The Solana team developed the blockchain with a long-term perspective in mind. Founder Anatoly Yakovenko has a background at Qualcomm, where he saw telecom technology nearly double every year.

Solana Blockchain 

Unlike other PoS cryptocurrencies, there is no minimum investment required to become a Solana blockchain node. For example, Ethereum node operators need to spend 32 ETH. Naturally, the number of block rewards you receive is proportional to the number of SOL tokens you put on the line. Although leader selection is pseudo-random, the number of SOLs you bet on the line also affects your chances of becoming a block-generating leader. Rogue nodes will have their stakes reduced, and the reduced funds will be added to the block generation reward.

Solana Innovation 

Solana's Sealevel technology is the world's first technology that can process multiple smart contracts simultaneously at blockchain execution time, which means the blockchain will process simultaneous transactions more efficiently. Gulfstream can recognize a small number of upcoming leads and start accumulating transactions before the blockchain generation begins.

Technical overview 

The key to Solana's performance is that different tasks are distributed to different nodes in the network as needed to optimize speed, and all transactions are time-stamped to ensure they are correct. In other words, one cluster of nodes (Solana Cluster) is responsible for hosting DeFi platforms such as Uniswap, and another Solana Cluster is responsible for handling microtransactions that take place in the Decentraland virtual world. This makes Solana scalable, fast and secure without compromise.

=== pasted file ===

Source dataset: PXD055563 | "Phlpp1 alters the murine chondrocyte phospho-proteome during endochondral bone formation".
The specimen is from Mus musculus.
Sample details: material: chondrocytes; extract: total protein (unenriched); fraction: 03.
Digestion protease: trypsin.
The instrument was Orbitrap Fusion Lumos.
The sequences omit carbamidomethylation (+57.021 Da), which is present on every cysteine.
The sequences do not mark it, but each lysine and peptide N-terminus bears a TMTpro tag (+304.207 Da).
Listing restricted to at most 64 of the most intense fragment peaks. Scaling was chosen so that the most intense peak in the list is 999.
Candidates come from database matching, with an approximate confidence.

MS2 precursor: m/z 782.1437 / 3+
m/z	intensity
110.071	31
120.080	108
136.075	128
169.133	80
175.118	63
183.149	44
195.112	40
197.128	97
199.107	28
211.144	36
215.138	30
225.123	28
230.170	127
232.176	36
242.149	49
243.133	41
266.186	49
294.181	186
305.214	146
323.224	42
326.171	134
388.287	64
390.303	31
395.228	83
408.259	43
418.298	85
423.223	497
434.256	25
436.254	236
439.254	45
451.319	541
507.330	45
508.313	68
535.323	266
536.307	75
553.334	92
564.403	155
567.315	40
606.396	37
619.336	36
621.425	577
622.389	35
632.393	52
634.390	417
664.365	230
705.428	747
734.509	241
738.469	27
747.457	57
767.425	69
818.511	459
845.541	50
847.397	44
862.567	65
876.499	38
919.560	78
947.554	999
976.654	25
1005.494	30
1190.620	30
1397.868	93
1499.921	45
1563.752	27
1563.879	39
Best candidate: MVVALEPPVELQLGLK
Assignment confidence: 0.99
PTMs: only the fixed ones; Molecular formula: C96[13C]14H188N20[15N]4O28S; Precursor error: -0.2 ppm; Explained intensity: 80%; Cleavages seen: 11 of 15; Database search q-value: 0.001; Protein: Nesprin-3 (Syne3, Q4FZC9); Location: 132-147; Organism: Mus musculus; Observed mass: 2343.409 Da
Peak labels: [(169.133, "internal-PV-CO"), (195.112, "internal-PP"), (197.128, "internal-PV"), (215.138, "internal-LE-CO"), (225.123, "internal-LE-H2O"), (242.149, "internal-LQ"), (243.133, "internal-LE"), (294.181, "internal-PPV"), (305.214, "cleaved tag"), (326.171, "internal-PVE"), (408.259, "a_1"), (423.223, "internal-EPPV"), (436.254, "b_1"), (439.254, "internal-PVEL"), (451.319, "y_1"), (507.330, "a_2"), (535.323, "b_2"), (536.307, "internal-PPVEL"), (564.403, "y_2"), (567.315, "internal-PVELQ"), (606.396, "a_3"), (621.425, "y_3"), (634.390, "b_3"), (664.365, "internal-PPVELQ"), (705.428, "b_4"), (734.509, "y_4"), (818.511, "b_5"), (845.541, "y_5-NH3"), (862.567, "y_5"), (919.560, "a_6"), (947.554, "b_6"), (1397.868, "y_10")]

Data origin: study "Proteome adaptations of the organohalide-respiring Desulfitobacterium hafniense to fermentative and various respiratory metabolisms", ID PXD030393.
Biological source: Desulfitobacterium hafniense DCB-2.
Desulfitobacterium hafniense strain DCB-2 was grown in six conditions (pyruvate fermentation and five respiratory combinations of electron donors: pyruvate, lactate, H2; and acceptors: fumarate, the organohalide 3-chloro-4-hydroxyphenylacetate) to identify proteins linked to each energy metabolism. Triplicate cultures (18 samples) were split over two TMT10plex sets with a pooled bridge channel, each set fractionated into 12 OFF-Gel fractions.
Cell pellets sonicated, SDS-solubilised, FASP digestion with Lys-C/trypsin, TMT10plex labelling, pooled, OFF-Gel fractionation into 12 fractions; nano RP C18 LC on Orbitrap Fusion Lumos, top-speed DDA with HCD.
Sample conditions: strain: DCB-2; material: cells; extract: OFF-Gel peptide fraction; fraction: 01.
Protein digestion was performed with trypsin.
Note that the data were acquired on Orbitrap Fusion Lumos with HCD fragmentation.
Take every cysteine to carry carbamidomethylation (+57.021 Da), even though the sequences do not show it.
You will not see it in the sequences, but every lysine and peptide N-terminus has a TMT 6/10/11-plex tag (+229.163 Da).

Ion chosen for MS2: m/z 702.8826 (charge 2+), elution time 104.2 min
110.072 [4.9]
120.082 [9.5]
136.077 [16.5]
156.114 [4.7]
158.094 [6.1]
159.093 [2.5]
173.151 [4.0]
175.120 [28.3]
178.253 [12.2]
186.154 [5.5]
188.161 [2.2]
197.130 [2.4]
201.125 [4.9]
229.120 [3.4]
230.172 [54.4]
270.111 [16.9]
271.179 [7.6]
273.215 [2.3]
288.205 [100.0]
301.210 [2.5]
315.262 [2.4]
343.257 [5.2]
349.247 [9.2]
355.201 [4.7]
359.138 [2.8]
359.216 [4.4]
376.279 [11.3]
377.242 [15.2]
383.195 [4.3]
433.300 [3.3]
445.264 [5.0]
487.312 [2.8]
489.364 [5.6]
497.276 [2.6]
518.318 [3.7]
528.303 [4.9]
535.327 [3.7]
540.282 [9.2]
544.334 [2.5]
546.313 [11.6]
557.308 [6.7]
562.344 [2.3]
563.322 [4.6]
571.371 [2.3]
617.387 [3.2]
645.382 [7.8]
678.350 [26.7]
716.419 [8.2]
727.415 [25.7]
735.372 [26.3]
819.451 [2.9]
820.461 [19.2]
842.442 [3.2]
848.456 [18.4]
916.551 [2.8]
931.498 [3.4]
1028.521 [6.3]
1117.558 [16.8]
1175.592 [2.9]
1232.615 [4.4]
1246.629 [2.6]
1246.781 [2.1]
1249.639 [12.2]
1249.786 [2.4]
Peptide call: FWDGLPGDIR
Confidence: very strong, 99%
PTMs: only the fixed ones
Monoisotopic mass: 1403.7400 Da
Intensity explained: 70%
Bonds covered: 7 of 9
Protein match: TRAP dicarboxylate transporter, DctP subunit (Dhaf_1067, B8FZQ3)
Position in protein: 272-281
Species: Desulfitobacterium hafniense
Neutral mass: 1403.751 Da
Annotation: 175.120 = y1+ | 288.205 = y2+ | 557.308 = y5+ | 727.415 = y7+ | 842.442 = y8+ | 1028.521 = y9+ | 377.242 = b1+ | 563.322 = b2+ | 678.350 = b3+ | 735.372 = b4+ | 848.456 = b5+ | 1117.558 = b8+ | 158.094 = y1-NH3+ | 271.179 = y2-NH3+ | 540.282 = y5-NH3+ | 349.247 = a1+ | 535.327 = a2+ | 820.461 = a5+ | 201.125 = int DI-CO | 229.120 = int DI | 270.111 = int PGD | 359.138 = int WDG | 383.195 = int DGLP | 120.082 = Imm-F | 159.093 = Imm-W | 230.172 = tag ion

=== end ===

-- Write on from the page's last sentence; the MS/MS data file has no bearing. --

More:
Existing Solana node clients are limited in their ability to process concurrent transactions, which limits the number of transactions that can be processed simultaneously and results in slowdowns. In addition, the clients do not support sharding, a necessary technique for horizontal scaling, and therefore cannot scale efficiently as the network grows. These limitations create performance and scalability issues for Solana to handle growing transaction volumes over time.

Firedancer is a new independent validator client for Solana designed to improve the performance and scalability of the blockchain; a demonstration in November 2022 processed 1.2 million transactions per second and showed significant improvement. Firedancer is expected to provide redundancy, efficiency and the ability to reduce operational costs for Solana node operators.